Impact Fees Report must be clear & transparent: EBHO’s Letter to Oakland City Council

EBHO Policy Director Jeff Levin sent the following letter to Oakland City Council Community & Economic Development Committee.

September 22, 2020 | We call on the City of Oakland to address the following concerns:

EBHO is a member-driven organization working to preserve, protect, and create affordable housing opportunities for low-income communities in the East Bay by educating, advocating, organizing, and building coalitions. We were a principal advocate for the creation of the Affordable Housing Impact Fee, and as you know we have called for a detailed accounting of fee assessments and revenues compared to residential building permit activity, which first prompted this audit.

Our full comments follow below, but in brief we think the report as it stands does not adequately answer the critical accounting questions that we have raised for the past two years. Accordingly, we urge you to hold this report in committee pending a supplemental report that will provide the additional information needed to address the outstanding issues.

The following comments are offered to provide suggestions about how this report can be improved before it is forwarded to the full City Council, and we are confident that the final result will address these issues.

  1. The report doesn’t provide sufficient background and context for those who are not already familiar with the details of the impact fee programs. There is no description of the various impact fees (Jobs/Housing, Affordable Housing, Infrastructure, and Transportation), what kind of projects each fee covers, how the fee is calculated, the allowable uses of the fees, etc. For people not familiar with these programs, the absence of this information could lead to incorrect conclusions about the data itself.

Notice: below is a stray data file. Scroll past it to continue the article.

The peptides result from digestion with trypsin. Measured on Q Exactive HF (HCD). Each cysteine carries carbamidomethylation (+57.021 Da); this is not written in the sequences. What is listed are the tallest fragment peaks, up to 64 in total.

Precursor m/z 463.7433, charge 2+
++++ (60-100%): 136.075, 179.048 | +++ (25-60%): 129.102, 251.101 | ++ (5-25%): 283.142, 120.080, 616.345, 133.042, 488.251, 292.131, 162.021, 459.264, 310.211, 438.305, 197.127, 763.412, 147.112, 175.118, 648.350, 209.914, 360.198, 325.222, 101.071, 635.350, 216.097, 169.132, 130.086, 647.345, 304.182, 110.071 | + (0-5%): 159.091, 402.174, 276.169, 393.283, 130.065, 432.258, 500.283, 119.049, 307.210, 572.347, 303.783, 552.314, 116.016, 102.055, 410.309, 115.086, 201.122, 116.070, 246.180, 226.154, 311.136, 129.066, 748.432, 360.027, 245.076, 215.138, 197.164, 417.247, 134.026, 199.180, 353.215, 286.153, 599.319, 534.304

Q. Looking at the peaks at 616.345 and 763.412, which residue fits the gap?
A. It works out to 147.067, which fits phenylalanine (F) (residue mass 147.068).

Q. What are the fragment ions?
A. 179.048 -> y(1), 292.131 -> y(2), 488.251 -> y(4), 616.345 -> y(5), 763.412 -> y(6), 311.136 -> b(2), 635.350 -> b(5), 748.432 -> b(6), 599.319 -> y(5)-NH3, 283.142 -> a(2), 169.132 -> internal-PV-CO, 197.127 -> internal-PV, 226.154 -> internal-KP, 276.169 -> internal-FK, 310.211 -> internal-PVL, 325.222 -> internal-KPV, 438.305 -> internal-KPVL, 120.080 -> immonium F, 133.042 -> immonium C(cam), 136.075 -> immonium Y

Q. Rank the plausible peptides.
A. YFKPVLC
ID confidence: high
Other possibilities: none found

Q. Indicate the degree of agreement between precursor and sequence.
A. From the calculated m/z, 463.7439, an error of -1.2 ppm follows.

2. There is no background regarding the impetus for this audit report and the questions and concerns that prompted it, and as a result critical information has not been presented.  A principal reason for preparation of this report was concerns first raised by EBHO about an apparent mismatch between the large volume of housing units that have been permitted in recent years and the much smaller amount of fees that has been assessed and collected.  We have repeatedly requested a detailed accounting that will shed light on how many projects were exempted from the fee, the reasons for those exemptions, and the extent to which developers chose to include affordable housing units onsite rather than pay the fee, as provided for in the ordinance. Unfortunately, as presented, the audit doesn’t adequately identify or address these concerns.
  3. The report doesn’t adequately distinguish between activities that are not covered by the fee ordinance at all, because they either don’t meet the definition of “development project” or submitted building permit applications prior to September 1, 2016, and projects that are covered but are exempt for one reason or another.   It is one thing if a project is outside the scope of the ordinance, and an entirely different matter if the project meets one of several criteria for exemption despite being a covered development project. The audit has apparently involved an examination of 14,490 records of building permits issued by the City over the audit period, including an enormous number of permits that are for activities not covered by the impact fee ordinances.  This includes bathroom remodels, window replacements, tenant improvements in commercial facilities, cell towers, etc.  Out of all these records, it turns out that 449 records were correctly assessed fees, 23 were incorrectly not assessed, and 48 were incorrectly assessed when fees were not applicable.  Of the 13,970 records that were correctly not assessed fees, we do not know how many were not covered by the ordinances at all, and how many were covered but met the requirements for exemption.